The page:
🌻 These two milk siblings, blood brothers, M and J. Just over 5 years and almost 2 years old, respectively — the former the same age as my nursing journey overall and the latter the same as my experience in tandem nursing. Such tiny numbers really. Hard to imagine we were nothing and growing and birthing and birthed and empty and nourished more than once over in that amount of time.
M and J don’t like to be separated. Though they annoy each other and feel overwhelmed with the art of sharing from time to time, as siblings do, they prefer each other’s close company. J learns a lot from his big brother (like how to get dressed and sing) and M never hesitates to include J in his activities.
Their bond began when J was in my womb, every day growing stronger until one day he’d feel ready for life Earthside. From age 2.5 to 3.5 years, M watched my belly swell bigger and bigger. He knew his little brother was inside ‘swimming in water.’ He knew J could hear him so he spoke to him often. He said “Good morning!,” and “Good night!” every day for months, with a morning kiss and night kiss (and lots of extras in between).
He saw J for the first time around midnight, about an hour after he was born. I was laying in our bed with J on my breast. M gave J a kiss — a real, live, salty, good morning and good night kiss — right on his freshly born little head.
M had the honor of separating his little brother’s cord. We chose a Sacred Severance ceremony involving quiet, meditation, and burning of the cord instead of cutting. M, his dad, and our doula held candles to the cord in gentle recognition of this significant alteration. M was not present for the birth so this was his special contribution to our welcoming of J into the land of lung breathers.
J has known M his whole life. Though M was Earthside 3.5 years longer, it seems he’s known J just as long.
Simultaneous tandem nursing (both children breastfeeding in the same nursing session) has always been a rarity for us. My history of aversion and feeling touched out has given me limits, and blessed me with the power to set them.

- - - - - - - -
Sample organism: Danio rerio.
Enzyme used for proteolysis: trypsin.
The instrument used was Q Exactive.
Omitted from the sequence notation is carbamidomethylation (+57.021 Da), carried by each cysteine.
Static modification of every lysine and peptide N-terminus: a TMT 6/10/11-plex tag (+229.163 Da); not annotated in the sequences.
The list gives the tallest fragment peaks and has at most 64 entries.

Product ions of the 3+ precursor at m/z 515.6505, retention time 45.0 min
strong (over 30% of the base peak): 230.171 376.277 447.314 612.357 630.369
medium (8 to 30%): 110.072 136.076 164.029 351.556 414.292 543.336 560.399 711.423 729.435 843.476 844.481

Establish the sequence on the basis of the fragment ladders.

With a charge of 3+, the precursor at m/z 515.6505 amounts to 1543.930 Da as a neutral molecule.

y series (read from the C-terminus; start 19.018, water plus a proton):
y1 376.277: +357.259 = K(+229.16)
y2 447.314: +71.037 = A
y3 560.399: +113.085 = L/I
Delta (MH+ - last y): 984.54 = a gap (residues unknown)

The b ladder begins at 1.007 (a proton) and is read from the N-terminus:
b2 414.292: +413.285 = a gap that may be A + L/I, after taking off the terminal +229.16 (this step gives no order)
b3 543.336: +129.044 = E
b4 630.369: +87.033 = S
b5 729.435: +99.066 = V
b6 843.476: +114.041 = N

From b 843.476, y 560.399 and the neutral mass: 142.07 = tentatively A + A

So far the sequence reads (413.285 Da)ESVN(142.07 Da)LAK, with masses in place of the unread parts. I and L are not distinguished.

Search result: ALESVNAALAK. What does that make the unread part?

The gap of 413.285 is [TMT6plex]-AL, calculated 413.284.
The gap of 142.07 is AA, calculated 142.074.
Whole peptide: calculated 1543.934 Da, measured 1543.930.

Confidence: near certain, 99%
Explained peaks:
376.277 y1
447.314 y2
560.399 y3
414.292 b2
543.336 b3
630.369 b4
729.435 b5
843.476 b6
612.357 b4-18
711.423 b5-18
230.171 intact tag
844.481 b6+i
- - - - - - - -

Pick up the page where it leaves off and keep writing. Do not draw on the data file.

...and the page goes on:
In the first half year of J’s life, they seemed to nurse together whether I agreed or not, and there’s only so much a mother can gripe when she’s too exhausted to speak.
These photos capture the last time they nursed together. I’m sure it won’t be the last-last time, but M has only nursed twice in the past few months. This year will certainly be the one in which his nursing frequency tapers off into nothing more than memory. Of course, I’ve believed that every year since he was one, but it was never a prediction of confidence. Now I feel its looming truth in every way, shape, and form. Every time could really be the last-last time.
You can trust they will wean eventually on their own. Like a baby’s birth day or ripening fruit, everything is ready on its own time, in good time. Until then, nature speaks through us and knows what is healthiest for our bodies, minds, and spirits.
The process of child-led weaning is based on these instincts gifted to us by nature, beginning with the first taste of table food and ending with, well… I haven’t experienced this yet! A child’s declaration? A mother’s recognition? A random glance at the calendar and a subtle nag in your gut that enough time has passed since nursing that it’s officially over?
I don’t have all the answers or wisdom, so I wanted to share a few quotes from other mothers who have been there, too.